Recently, I was at my daughter’s university graduation and to my delight, the honorary doctoral degree that day was being bestowed on Raffi Cavoukian, the much beloved children’s troubadour who began his career with children in the 1970’s. Raffi’s songs are internationally known, with classics like Baby Beluga and Bananaphone.
In my first school music teaching job, I remember using these and other Raffi songs in my K-3 music classes. The tunes were catchy, singable and memorable. Raffi’s songs were creative, imaginative and playful, core principles of childhood education.
While I am not a Beluga kid myself, hearing Raffi speak drew me right back into the days of Friendly Giant and the hollow wooden sound of the recorder piping out Early One morning. I loved that show and looked forward to the drawbridge opening and closing and what new adventure we’d travel each day.
And then there’s Mr. Dress Up. He captured my attention through several decades, as a child and
then as a mother with four young children. I fondly remember Casey and Finnigan, Mr. Dress Up’s marvellous cartooning skills, the Tickle Trunk and and John Arpin’s piano introduction that hooked me in and kept me coming back.
Raffi, the Friendly Giant, Mr. Dress Up, Fred Penner, Mr. Rodgers—their songs taught us something. It may have been about letters or words, shaking sillies out, character development or make-believe friends and heroes, but they each knew music could nurture a child’s imagination and develop cognitive awareness in a playful yet with aesthetic sensitivity. They also knew that singing is a lifelong activity that can bring pleasure, meaning and body-mind-spirit care.
In my years as a music educator, community musician and mother, I have observed that children are comfortable with music. As toddlers they may clap their hands to music, bang on pots and pans searching for that beat they can play again and again. As they get older, children move and dance to music, sing and improvise songs.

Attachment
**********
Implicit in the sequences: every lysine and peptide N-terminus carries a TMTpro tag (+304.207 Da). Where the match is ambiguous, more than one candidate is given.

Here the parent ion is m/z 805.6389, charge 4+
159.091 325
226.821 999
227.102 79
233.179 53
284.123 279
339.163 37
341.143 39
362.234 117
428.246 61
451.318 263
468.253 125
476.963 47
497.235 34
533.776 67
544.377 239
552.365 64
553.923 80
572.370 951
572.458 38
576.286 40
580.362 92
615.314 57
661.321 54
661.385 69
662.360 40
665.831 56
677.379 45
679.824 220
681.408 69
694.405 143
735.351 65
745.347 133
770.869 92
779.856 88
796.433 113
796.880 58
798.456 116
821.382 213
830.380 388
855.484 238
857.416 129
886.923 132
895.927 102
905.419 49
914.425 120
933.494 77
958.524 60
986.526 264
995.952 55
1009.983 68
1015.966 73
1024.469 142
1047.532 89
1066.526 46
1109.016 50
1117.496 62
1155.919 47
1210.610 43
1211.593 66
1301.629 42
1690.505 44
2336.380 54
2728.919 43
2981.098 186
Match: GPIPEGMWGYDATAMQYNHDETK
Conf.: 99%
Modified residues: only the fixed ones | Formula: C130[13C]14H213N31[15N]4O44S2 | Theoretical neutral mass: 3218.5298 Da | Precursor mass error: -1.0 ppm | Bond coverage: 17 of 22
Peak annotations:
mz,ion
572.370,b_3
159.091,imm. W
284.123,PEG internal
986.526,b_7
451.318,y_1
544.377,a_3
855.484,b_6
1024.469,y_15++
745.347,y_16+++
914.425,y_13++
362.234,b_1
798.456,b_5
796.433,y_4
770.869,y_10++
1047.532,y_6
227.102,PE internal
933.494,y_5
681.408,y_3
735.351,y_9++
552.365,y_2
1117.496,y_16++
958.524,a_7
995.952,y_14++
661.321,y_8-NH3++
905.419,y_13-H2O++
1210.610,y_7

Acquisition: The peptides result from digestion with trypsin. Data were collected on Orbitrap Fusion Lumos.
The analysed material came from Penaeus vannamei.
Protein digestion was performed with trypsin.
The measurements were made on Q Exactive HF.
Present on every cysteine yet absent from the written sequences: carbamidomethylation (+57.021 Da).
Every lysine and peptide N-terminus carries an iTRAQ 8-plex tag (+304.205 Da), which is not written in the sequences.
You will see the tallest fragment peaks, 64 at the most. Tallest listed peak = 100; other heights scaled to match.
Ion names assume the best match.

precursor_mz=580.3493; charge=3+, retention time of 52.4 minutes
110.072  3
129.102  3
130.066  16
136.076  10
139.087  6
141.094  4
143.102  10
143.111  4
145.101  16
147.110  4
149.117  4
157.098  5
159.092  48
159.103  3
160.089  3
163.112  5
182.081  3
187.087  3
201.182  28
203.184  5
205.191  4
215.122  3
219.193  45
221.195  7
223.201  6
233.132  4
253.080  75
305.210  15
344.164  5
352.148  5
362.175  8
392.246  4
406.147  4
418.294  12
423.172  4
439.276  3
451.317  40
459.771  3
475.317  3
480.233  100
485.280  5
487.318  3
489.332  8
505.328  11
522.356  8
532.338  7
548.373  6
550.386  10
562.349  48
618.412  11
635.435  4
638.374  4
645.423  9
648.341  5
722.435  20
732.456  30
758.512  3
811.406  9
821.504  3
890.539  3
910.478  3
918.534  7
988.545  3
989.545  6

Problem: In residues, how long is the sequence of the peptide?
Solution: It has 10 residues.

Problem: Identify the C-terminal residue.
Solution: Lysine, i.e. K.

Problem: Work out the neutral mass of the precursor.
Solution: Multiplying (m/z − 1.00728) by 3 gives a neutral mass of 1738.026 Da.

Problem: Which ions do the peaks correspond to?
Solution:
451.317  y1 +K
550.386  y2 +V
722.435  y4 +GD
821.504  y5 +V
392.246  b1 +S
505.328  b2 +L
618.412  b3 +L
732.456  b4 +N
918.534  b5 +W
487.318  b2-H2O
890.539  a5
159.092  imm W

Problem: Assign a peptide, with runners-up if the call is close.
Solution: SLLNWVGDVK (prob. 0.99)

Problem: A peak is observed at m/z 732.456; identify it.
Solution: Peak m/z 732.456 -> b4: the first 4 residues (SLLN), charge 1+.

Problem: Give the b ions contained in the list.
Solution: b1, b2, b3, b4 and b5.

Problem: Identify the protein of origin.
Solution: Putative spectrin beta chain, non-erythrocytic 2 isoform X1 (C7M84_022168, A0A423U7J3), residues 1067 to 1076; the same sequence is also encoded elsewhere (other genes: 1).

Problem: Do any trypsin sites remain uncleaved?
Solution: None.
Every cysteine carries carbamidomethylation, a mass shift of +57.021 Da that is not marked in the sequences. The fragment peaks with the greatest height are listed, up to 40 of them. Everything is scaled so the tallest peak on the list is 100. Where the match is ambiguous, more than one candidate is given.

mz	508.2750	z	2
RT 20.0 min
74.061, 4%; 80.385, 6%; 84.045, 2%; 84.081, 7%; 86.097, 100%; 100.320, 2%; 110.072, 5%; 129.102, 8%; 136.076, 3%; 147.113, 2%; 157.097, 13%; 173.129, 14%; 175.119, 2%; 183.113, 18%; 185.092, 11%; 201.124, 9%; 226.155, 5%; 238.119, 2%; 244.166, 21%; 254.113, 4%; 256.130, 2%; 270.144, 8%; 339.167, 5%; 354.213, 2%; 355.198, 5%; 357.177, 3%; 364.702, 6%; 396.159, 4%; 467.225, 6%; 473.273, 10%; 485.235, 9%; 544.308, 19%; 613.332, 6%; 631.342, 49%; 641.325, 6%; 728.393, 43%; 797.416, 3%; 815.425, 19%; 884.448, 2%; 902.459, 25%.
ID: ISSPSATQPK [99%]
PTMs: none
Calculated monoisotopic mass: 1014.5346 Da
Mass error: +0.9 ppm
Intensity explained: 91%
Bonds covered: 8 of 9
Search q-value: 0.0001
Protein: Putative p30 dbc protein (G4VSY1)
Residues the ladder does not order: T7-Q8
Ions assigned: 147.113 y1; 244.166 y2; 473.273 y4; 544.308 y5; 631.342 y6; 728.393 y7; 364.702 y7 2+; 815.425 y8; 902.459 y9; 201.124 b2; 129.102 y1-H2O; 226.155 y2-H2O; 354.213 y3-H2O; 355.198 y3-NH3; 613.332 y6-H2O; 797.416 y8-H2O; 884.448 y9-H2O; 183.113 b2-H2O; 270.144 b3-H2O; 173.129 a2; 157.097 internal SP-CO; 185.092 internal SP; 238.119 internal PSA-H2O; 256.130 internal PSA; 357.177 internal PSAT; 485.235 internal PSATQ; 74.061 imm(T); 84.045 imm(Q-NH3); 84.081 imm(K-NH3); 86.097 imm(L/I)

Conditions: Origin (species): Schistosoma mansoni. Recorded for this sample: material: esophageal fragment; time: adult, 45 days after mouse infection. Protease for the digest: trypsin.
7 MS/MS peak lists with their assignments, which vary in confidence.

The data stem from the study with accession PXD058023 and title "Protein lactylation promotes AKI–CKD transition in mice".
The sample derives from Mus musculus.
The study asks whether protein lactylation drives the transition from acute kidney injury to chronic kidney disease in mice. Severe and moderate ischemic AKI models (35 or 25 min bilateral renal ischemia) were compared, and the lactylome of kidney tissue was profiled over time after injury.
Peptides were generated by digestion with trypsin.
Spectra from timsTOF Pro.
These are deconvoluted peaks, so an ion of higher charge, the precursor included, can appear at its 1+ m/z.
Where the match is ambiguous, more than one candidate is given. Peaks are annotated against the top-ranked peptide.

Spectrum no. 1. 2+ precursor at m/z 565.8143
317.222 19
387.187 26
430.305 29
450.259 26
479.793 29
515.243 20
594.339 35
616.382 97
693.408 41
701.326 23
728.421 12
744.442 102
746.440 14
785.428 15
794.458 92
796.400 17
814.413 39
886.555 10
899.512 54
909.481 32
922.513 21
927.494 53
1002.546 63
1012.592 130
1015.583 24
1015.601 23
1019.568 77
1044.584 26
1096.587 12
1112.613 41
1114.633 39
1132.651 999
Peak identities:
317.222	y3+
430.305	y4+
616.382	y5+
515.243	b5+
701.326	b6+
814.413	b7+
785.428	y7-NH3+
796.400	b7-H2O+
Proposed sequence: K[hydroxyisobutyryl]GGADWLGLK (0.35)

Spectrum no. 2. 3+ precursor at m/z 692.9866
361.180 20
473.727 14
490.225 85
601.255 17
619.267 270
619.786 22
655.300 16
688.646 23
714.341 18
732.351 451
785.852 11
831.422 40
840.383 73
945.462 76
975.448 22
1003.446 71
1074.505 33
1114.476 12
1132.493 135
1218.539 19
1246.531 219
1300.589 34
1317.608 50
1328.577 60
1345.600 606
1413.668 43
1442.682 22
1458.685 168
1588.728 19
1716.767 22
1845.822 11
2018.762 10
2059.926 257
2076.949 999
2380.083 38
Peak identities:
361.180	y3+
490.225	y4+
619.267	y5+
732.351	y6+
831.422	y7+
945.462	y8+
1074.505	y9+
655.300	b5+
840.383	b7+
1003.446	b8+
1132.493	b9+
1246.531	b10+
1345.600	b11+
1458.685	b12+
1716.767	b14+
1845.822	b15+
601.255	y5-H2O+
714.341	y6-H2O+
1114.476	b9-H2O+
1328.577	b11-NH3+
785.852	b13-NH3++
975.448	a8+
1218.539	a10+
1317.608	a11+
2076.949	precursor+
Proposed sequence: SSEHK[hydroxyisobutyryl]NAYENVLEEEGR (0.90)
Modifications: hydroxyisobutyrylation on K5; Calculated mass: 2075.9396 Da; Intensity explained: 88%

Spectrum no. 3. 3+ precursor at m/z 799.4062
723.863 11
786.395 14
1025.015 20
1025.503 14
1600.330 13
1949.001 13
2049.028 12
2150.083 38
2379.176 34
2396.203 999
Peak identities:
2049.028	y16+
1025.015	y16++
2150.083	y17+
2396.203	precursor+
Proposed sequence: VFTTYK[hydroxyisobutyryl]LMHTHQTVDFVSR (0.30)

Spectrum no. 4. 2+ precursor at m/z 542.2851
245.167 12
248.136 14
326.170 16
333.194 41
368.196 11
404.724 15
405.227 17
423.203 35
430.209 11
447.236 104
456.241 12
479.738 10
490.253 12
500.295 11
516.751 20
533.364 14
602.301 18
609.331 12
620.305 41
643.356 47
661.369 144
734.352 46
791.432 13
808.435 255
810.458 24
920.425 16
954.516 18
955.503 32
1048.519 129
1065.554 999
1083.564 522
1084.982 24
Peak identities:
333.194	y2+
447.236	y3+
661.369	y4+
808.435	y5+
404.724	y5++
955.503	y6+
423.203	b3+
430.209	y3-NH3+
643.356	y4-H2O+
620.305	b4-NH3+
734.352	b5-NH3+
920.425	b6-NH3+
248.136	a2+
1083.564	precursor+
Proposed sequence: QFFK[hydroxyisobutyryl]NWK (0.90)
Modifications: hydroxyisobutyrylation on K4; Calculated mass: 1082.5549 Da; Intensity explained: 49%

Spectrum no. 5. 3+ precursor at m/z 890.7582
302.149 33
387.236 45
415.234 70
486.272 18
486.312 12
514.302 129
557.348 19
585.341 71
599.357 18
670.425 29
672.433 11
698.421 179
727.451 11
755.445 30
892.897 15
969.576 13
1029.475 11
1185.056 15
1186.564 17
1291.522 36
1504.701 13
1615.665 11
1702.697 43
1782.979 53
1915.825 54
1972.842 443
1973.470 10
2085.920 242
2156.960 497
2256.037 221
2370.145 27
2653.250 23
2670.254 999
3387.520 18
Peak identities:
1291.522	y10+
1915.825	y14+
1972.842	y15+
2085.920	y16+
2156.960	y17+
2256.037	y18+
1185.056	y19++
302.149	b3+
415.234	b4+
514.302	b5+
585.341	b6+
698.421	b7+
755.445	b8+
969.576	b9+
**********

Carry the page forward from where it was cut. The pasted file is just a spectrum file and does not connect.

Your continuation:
Many researchers believe that the earlier a child is exposed to music, the more the brain responds to different music tones. Through musical exploration, children may develop language, cognitive, social, emotional, physical and expressive skills. While music listening is encouraged, singing makes the child an active participant in music-making.
Here are 6 song ideas
that I have used with young children that encourage them to sing in a playful and expressive way:
- open ended songs – Old MacDonald is a good example of this where the main tune and lyric is repeated, but each new time, a child can think of something new to add on the farm i.e. on that farm there is a “fox” or “tractor”
- call/response songs –sing a phrase and have the child sing back a response – this idea works with daily activities and routines, stories or reinforcing vocabulary. The response may be an exact repetition of the call, a response that is always the same after new calls, or an extemporaneous response which calls on the child’s full engagement and imagination
- silly songs using rhymes or scats – rhyming sounds in particular reinforce language development, and discovering silly sounds encourages imagination. A good example is I Like to Eat Apples and Bananas where each time through a vowel becomes the predominant sound of each word.
- repeated songs – my favourite here is The Rattlin’ Bog and with younger children Wheels on the Bus – lots of opportunity for them to practise a word-melody combination
- improvised songs – when our kids were younger, we improvised songs on long car rides – we would scat, look at objects inside or outside of the vehicle and start singing about them. When they were around 9 or 10, we developed a variation where one person thought of a topic and musical genre and another person created a verse of a song complete with words in that style of music i.e. hairspray/opera
- language songs – singing songs with words in a different language and even a different melodic mode expand the cognitive scaffolding – an easy one for children to pick up is Vive l’amour
No wonder Dr. Raffi Cavoukian was recognized for his commitment to music care and child honouring. His work has deep impact and global reach. For more info on Raffi’s latest project, The Centre for Child Honouring, visit www.childhonouring.org